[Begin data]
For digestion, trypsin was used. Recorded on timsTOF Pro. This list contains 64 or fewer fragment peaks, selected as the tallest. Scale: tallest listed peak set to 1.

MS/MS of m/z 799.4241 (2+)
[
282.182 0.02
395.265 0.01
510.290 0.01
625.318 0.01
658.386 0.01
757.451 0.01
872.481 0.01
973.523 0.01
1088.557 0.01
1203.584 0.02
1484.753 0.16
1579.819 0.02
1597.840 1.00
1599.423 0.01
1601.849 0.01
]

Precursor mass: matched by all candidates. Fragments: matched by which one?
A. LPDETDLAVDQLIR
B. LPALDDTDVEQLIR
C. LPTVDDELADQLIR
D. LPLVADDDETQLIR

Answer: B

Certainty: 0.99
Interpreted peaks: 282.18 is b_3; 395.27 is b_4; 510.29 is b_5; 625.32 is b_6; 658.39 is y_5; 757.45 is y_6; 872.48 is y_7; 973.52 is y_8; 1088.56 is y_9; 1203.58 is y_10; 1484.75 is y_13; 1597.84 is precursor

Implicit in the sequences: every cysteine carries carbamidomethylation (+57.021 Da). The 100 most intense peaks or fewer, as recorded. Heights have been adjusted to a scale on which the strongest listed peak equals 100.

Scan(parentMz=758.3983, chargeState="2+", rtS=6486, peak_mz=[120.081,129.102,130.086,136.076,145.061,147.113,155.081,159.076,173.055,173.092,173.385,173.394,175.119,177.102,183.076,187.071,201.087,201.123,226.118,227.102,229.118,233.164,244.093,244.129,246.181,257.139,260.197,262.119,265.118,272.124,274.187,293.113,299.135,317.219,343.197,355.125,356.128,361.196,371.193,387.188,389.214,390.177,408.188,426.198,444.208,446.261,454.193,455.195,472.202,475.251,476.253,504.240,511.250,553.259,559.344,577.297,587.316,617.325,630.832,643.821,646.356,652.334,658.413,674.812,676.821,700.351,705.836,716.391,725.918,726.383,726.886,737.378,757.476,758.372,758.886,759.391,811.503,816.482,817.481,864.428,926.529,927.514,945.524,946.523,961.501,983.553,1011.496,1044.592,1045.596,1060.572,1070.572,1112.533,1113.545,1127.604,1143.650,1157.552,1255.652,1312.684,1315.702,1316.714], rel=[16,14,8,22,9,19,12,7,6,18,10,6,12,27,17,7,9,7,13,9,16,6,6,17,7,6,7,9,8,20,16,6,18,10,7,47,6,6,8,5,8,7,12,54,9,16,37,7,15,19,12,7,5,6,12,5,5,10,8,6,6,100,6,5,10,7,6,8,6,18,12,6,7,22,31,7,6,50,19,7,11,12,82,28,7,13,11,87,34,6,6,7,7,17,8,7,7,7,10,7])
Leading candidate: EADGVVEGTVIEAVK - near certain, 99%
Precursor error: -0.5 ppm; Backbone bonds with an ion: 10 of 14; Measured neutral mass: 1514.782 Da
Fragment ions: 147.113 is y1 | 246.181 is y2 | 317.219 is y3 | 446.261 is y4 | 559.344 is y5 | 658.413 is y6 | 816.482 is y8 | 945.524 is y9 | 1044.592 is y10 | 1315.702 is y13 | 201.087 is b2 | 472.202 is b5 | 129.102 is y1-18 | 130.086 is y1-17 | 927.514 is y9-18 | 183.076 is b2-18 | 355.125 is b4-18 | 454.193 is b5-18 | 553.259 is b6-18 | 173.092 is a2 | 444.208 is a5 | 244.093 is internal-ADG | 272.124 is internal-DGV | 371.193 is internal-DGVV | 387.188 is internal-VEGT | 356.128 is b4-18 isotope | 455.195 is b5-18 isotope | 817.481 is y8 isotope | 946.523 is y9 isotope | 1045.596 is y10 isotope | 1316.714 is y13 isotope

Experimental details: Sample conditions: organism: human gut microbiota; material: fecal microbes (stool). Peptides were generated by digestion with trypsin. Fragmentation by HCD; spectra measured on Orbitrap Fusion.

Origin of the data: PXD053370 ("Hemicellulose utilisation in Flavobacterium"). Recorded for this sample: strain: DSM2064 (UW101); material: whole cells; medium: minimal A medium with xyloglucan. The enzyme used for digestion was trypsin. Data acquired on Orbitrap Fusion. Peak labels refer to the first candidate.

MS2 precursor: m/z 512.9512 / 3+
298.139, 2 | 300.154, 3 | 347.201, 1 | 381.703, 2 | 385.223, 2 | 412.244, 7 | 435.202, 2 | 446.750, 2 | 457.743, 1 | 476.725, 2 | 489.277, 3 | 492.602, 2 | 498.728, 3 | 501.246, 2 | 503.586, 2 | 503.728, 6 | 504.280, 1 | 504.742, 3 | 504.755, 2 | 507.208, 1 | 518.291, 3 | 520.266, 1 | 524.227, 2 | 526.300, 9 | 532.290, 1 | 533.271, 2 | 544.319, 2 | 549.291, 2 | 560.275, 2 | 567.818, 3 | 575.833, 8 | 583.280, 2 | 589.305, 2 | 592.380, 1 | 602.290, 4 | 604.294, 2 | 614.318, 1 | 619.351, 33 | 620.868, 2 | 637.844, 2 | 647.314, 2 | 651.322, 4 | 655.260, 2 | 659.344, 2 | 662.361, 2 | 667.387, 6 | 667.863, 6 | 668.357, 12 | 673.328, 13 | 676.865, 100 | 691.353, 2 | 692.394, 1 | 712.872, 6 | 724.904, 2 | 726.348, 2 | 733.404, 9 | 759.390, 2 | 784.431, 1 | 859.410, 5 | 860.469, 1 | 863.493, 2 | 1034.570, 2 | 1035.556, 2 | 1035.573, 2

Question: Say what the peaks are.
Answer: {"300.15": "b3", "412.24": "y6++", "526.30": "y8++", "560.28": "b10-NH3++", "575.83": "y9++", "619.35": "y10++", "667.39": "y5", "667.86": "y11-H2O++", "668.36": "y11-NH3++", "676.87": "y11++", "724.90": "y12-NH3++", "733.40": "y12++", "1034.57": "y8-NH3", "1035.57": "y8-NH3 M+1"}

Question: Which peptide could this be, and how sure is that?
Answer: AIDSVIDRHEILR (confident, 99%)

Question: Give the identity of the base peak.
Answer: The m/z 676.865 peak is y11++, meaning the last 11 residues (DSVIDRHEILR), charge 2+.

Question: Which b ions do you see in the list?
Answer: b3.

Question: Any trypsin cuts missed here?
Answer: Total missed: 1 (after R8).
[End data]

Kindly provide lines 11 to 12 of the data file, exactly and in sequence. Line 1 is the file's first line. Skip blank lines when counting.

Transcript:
973.523 0.01
1088.557 0.01